Really great. A tribute to the explatory spirit. Makes one consider, that since the moon landing and now almost as much time has passed as between the first flight of the Brother Wright and the moon landing. Somehow not really much has happened, unless of course someone considers the iPod or GSM phones or similar gadgets as a big leap in mankind’s development.


On board of the USS DZero

Wednesday, December 16th, 2009
USS DZero?

USS DZero?

I want to pick up a line coined by our spokesman Stefan at last week’s collaboration week. In his closing remarks he pointed out the fact that the collaboration is very lively and vibrant and compared the control room with the brigde of the USS Enterprise.

Dzero Control Room

DZero Control Room, quite a resemblance to the other bridge...

Just minutes after his overview talk I had a conversation with a well-known scientist who works at CDF and a Dark Matter experiment at Fermilab. He expressed his mild surprise that we managed to fill up the large meeting room entirely. Particularly right now shortly after the successful startup of the LHC (congrats!).

Indeed it is a bit surprising but as said by our Spokesman, the collaboration is very lively and vibrant and the collaboration week was great, both scientifically and as an opportunity of meeting many friends once again. Most meetings were so well attended that it was difficult to find a seat when arriving a bit late. But the exciting atmosphere goes beyond that. Our publication rate right now is one of the highest in the collaboration’s history and two new institutions are even joining the collaboration, bringing up the total number of institutions to 90 from 19 different countries. Moreover, although the detector is not the newest, it is in a very good shape, maybe better than ever.

Back to the Star Trek comparison. Our “Scotties” in Operations keep us going at a more than 93% efficiency rate and during this summer’s shutdown we managed to fix more than we were able to break in 8 years of running: The amount of dead channels in the tracker is at a record low, entire sub-detectors have been re-commissioned or included for the first time and the calorimeter calibration is doing well and shows a high stability and very good resolution. But most of all – just as the Enterprise –  we’re running on the real deal, Antimatter! And the Tevatron crew supplies us with a fair amount of that, currently 7fb-1 and steadily increasing. The Tevatron will remain being the highest energy matter-antimatter collider.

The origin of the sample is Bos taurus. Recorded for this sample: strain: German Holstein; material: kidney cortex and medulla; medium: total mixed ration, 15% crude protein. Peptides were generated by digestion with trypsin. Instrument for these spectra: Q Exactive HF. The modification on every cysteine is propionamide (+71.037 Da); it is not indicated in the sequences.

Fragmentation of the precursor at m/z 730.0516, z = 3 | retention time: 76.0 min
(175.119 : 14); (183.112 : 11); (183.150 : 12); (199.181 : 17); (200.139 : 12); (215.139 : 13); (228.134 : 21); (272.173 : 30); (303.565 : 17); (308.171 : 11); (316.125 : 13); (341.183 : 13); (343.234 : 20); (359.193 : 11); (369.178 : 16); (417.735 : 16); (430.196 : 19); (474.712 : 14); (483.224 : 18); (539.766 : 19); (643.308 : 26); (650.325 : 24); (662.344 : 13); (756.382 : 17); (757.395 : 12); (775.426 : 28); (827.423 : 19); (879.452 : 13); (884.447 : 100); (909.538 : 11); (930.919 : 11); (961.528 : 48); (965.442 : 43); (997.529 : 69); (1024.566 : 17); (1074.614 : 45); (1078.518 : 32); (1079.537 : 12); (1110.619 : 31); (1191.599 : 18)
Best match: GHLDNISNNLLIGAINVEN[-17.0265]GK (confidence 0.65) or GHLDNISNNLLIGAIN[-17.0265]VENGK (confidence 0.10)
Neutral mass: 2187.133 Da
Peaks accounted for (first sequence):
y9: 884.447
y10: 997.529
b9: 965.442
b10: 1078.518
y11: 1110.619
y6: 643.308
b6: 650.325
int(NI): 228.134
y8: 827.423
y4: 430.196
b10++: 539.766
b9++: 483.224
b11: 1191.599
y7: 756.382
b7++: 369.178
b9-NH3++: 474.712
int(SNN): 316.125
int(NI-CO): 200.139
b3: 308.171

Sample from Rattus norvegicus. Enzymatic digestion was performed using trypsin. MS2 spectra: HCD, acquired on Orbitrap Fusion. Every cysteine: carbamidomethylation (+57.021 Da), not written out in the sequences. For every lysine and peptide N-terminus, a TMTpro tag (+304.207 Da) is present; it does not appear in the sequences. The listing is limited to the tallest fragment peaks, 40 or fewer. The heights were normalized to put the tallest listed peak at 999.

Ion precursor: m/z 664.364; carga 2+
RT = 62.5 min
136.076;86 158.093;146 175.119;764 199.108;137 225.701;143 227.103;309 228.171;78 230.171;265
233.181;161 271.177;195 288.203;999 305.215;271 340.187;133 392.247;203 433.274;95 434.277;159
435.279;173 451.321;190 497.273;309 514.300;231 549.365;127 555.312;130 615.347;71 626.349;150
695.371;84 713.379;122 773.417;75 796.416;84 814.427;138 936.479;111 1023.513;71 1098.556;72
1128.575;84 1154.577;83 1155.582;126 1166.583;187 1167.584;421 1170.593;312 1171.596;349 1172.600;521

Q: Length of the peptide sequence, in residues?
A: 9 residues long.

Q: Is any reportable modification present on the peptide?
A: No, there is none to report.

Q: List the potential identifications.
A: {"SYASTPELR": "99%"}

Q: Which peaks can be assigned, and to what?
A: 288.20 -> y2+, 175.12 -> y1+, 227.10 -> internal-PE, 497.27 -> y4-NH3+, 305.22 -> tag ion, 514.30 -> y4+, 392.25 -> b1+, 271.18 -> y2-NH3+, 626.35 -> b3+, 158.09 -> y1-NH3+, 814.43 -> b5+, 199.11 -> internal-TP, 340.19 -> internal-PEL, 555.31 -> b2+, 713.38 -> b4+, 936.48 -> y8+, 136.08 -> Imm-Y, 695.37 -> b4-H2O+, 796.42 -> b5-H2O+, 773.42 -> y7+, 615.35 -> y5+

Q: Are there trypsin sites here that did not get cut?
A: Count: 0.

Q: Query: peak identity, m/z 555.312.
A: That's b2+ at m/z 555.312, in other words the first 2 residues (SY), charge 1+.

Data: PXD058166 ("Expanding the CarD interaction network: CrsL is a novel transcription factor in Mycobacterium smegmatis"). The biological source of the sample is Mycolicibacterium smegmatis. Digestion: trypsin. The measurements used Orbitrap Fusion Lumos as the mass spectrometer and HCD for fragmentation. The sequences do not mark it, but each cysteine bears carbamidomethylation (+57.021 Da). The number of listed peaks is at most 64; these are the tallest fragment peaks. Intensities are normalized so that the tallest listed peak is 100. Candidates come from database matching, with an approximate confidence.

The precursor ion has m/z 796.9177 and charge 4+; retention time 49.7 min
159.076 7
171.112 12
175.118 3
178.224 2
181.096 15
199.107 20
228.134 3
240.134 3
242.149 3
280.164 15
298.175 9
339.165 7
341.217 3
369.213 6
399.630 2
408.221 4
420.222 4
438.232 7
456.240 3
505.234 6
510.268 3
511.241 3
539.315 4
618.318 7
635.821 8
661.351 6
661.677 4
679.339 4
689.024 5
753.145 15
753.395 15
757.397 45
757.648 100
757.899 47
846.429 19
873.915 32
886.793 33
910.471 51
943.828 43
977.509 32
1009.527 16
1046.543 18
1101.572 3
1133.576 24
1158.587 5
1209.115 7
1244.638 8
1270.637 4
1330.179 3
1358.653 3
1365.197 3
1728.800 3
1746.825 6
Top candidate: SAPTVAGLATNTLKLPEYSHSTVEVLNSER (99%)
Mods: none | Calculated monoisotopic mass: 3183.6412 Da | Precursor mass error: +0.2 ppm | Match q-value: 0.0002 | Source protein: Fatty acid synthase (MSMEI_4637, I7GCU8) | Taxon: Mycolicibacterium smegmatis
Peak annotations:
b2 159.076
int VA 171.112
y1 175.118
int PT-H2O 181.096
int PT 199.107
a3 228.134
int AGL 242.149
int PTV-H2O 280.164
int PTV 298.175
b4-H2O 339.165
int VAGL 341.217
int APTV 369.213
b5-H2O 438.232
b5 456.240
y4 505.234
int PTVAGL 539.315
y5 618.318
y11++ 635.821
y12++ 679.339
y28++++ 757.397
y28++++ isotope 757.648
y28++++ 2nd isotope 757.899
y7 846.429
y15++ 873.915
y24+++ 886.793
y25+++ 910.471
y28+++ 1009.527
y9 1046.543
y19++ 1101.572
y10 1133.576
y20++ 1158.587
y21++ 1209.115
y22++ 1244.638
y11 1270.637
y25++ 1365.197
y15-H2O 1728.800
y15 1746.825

Recorded and Delivered Luminosity at DZero

Recorded and Delivered Luminosity at DZero

But no doubts shall be raised though. I am also looking forward to exciting discoveries – hopefully soon – at the LHC.  But the LHC energies must exceed the Tevatron’s by a factor of three or more before it starts to be competitive in many Standard Model measurements, including low mass SM Higgs boson searches. Unless background free discoveries (like. t’ or Z’) happen to reveal themselves easily, it will be crucial to understand the detectors very well and the path to discovery won’t be a short one. The very same challenges the Tevatron experiments have faced in the past.

So, the Tevatron fleet along with the USS DZero and its sister ship USS CDF were intended to be de-commissioned years ago. But the structural integrity is very good, the shields and engines are up and our Dilithium crystals (or whatever is responsible for our antimatter) are fully charged. The new ships of the line are ready to push far beyond our reach but we’re already out there since a while.